Design a triage assessment tool that predicts acidosis in children with vomiting, diarrhea, and dehydration.
A convenience sample of patients aged 3 months to 7 years with vomiting and/or diarrhea were enrolled in the triage area of a pediatric hospital's emergency department (ED). Caretakers of the eligible children completed a parental questionnaire assessing the patient's history of presenting illness. The triage nurse completed a 4-point physical examination assessment form. Collected information from the parental questionnaire and examination findings from the nurses' assessment were analyzed for factors that predicted acidosis in patients which was defined as having a serum bicarbonate level of 16 mmol/L or less or, if unavailable, an end-tidal carbon dioxide of 31 mm Hg or less.
One hundred eighteen of the 130 patients enrolled had either a documented serum bicarbonate level or an end-tidal carbon dioxide and were therefore used in the final analysis for the primary outcome. Twenty-nine patients (25%) had acidosis. Univariate predictors of acidosis were younger age (mean [SD], 1.7 [1.4] vs. 3.1 [2.2] years, P = 0.002), previous evaluation by the primary care physician (62% vs. 33%, P = 0.008), being sent in by the primary care physician (66% vs. 33%, P = 0.002), and a worse overall appearance based on the triage nurse's mark on a 0-cm ("alert/playful") to 10-cm ("lethargic/limp") visual analog scale (3.7 [2.8] vs. 2.4 [2.2] cm, P = 0.013). A regression tree analysis identified age younger than 2 years, dry mucous membranes, and duration of illness more than 2 days as sequential factors predictive of patients at risk for acidosis. This decision tree identified patients with acidosis with an 89.7% sensitivity (95% confidence interval, 71.5%-97.3%) and a 93.6% negative predictive value (95% confidence interval, 81.4%-98.3%).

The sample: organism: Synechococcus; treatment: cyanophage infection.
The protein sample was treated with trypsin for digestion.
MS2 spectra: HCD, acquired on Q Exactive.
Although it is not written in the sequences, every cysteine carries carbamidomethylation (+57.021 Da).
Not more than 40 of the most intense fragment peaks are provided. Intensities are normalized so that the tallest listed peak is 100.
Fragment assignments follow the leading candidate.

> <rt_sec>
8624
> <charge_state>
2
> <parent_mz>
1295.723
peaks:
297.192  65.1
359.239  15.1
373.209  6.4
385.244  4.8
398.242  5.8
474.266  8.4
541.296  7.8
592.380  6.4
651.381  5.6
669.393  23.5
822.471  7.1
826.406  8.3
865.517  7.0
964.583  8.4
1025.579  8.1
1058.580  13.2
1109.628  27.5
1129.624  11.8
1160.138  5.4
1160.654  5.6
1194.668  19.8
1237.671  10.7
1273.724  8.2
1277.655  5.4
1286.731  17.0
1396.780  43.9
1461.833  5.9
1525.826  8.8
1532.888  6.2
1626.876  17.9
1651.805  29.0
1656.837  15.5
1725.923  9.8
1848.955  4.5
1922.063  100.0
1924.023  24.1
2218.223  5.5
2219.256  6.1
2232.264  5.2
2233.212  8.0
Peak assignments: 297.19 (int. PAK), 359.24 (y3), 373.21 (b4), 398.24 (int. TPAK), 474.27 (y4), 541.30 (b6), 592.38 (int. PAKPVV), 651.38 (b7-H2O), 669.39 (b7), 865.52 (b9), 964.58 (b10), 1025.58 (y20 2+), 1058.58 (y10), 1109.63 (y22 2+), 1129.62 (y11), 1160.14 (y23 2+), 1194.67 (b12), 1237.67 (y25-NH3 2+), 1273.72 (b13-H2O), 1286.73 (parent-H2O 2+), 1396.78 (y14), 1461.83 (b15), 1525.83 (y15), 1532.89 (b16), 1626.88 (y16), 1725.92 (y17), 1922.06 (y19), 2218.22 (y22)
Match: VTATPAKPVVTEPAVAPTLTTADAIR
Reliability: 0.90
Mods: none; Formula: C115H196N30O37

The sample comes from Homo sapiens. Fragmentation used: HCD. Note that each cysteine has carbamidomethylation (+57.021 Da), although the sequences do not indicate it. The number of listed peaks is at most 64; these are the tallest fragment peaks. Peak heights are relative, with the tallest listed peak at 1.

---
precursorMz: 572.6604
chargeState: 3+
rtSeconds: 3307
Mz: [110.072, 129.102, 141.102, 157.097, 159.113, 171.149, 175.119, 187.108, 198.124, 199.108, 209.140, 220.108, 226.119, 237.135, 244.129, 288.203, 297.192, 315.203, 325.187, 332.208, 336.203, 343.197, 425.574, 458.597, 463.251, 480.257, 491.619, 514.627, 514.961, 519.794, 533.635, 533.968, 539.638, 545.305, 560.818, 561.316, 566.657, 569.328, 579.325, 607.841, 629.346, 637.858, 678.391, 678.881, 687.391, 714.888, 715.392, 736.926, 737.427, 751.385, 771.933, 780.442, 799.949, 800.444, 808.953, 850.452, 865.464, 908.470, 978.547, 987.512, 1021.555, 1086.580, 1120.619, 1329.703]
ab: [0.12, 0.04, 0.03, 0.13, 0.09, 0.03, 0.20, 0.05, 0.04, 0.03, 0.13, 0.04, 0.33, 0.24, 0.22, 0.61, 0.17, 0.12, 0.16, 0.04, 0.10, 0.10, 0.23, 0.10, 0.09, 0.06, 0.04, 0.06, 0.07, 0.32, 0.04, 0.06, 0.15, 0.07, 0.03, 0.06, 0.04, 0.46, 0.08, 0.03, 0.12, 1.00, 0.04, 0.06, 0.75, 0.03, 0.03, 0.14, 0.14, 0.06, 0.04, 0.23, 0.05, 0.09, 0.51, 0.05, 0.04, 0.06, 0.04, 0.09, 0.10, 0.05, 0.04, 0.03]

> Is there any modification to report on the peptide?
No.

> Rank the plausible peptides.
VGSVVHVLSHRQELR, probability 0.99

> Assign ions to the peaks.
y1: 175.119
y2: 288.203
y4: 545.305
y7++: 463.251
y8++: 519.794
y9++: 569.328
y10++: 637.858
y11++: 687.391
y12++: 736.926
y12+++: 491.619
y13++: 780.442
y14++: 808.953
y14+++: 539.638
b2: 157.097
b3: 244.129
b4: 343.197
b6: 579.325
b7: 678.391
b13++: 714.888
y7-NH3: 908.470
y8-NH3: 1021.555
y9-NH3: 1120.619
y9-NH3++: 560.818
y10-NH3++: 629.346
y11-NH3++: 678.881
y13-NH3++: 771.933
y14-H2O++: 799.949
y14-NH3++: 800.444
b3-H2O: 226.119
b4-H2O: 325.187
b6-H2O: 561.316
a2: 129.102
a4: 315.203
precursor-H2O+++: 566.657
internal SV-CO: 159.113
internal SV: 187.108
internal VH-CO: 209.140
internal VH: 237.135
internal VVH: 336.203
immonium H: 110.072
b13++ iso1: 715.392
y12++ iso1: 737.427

The stepwise regression tree triage assessment tool dichotomizing patients based on age younger than 2 years, dry mucous membranes, and days of illness more than 2 days was able to predict acidosis with 90% sensitivity in patients presenting to the ED for evaluation of gastroenteritis. Identifying patients with acidosis early in their ED course allows the treating ED physician to focus more attention and resources toward rehydrating this at-risk population of patients with gastroenteritis.